X/Open group (also known as the Open Group for Unix Systems and incorporated in 1987 as X/Open Company, Ltd.) was a consortium founded by several European UNIX systems manufacturers in 1984 to identify and promote open standards in the field of information technology. More specifically, the original aim was to define a single specification for operating systems derived from UNIX, to increase the interoperability of applications and reduce the cost of porting software. Its original members were Bull, ICL, Siemens, Olivetti, and Nixdorf—a group sometimes referred to as BISON. Philips and Ericsson joined in 1985, at which point the name X/Open was adopted.
The group published its specifications as X/Open Portability Guide, starting with Issue 1 in 1985, and later as X/Open CAE Specification.
In 1987, X/Open was incorporated as X/Open Company, Ltd.
By March 1988, X/Open grew to 13 members: AT&T, Digital, Hewlett-Packard, Sun Microsystems, Unisys, NCR, Olivetti, Bull, Ericsson, Nixdorf, Philips, ICL, and Siemens.
By 1990 the group had expanded to 21 members: in addition to the original five, Philips and Nokia from Europe; AT&T, Digital, Unisys, Hewlett-Packard, IBM, NCR, Sun, Prime Computer, Apollo Computer from North America; Fujitsu, Hitachi, and NEC from Japan; plus the Open Software Foundation and Unix International.
In October 1993, a planned transfer of UNIX trademark from Novell to X/Open was announced; it was finalized in 2nd quarter of 1994.
In 1994, X/Open published the Single UNIX Specification, which was drawn from XPG4 Base and other sources.
In 1996, X/Open merged with the Open Software Foundation to form The Open Group.
X/Open was also responsible for the XA protocol for heterogeneous distributed transaction processing, which was released in 1991.
X/Open published its specifications under the name X/Open Portability Guide (or XPG). Based on the AT&T System V Interface Definition, the guide has a wider scope than POSIX, which is only concerned with direct operating system interfaces. The guide specifies a Common Application Environment (CAE) intended to allow portability of applications across operating systems. The primary aim was compatibility between different vendors' implementations of UNIX, though some vendors also implemented the standards on non-UNIX platforms.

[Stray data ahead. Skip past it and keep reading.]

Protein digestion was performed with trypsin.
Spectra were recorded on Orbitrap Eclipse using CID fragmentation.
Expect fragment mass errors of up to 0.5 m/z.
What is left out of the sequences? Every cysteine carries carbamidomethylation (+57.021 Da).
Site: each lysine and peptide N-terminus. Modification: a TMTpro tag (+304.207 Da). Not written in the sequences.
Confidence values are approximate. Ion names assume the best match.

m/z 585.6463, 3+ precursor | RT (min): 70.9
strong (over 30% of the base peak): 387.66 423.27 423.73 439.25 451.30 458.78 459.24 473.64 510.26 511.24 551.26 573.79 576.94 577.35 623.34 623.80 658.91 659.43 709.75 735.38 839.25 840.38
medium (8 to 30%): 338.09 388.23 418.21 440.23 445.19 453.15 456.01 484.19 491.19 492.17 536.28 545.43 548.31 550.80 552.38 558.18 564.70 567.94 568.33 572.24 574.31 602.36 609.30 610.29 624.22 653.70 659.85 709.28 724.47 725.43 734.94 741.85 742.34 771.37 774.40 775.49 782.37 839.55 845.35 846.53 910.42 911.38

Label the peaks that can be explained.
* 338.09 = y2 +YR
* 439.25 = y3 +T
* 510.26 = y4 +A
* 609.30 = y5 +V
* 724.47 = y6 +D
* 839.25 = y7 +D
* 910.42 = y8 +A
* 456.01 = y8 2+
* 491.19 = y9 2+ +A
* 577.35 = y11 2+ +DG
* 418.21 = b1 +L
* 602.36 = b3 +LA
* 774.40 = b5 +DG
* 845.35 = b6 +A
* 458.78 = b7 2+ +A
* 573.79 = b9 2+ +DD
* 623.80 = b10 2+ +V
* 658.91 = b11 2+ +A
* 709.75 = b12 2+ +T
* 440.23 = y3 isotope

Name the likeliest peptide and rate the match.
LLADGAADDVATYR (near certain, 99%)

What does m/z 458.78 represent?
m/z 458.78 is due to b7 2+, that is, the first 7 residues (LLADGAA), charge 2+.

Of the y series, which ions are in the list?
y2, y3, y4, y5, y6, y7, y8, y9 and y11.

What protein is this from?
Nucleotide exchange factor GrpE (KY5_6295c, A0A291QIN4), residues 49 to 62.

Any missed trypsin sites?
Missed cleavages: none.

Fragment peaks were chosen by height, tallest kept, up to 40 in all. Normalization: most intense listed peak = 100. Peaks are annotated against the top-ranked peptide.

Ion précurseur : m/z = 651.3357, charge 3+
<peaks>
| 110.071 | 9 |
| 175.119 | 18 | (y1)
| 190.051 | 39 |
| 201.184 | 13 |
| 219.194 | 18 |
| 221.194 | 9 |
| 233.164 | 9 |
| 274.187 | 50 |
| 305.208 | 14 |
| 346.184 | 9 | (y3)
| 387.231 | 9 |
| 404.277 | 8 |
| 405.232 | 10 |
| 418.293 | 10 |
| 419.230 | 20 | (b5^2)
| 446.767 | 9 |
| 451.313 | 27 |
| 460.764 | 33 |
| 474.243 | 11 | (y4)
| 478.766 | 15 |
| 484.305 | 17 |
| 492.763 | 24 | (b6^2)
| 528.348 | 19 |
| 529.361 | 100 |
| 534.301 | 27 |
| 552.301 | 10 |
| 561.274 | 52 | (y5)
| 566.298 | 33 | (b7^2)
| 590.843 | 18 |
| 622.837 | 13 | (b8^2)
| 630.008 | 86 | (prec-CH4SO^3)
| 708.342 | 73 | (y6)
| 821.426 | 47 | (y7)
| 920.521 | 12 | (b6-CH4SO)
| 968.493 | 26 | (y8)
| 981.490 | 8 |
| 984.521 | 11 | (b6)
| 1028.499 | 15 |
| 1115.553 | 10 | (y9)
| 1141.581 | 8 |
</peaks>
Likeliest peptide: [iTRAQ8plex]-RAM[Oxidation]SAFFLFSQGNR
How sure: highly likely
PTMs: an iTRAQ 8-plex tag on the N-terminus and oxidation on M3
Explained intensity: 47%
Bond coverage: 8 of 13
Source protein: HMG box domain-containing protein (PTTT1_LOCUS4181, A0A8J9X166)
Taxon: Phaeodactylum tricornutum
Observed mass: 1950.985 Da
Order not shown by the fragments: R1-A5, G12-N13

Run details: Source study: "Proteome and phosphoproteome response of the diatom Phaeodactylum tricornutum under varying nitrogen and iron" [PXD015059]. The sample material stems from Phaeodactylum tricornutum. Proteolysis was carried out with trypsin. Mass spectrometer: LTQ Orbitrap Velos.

Issue 1 of the guide covered basic operating system interfaces, the C language, COBOL, indexed sequential file access method (ISAM) and other parts and was published in 1985. Issue 2 followed in 1987, and extended the coverage to include Internationalization, Terminal Interfaces, Inter-Process Communication, and the programming languages C, COBOL, FORTRAN, and Pascal, as well as data access interfaces for SQL and ISAM. In many cases these were profiles of existing international standards. Issue 3 (XPG3) followed in 1989, its primary focus being convergence with the POSIX operating system specifications; it added Window Manager, ADA Language and more. Issue 4 (XPG4) was published in July 1992. The Single UNIX Specification was based on the XPG4 standard. The XPG3 and XPG4 standards define all aspects of the operating system, programming languages and protocols which compliant systems should have.
Multiple levels of compliance and corresponding labels were available, depending on the scope of the guide that was covered: Base and Plus; labels Component and Application are for SW components and applications that make use of the portability guide.
Issue 1 was published as a single publication with multiple parts, ISBN 0-444-87839-4.
Issue 2 was published in multiple volumes:
Issue 3 was published in multiple volumes:
The XPG4 Base specification includes the following documents:
The above three documents were published not under the label X/Open Portability Guide but rather as CAE Specification. Nonetheless, the term X/Open Portability Guide, Issue 4 sees some use in reference to 1992 year of publication.
Further X/Open publications under the label X/Open CAE Specification rather than X/Open Portability Guide: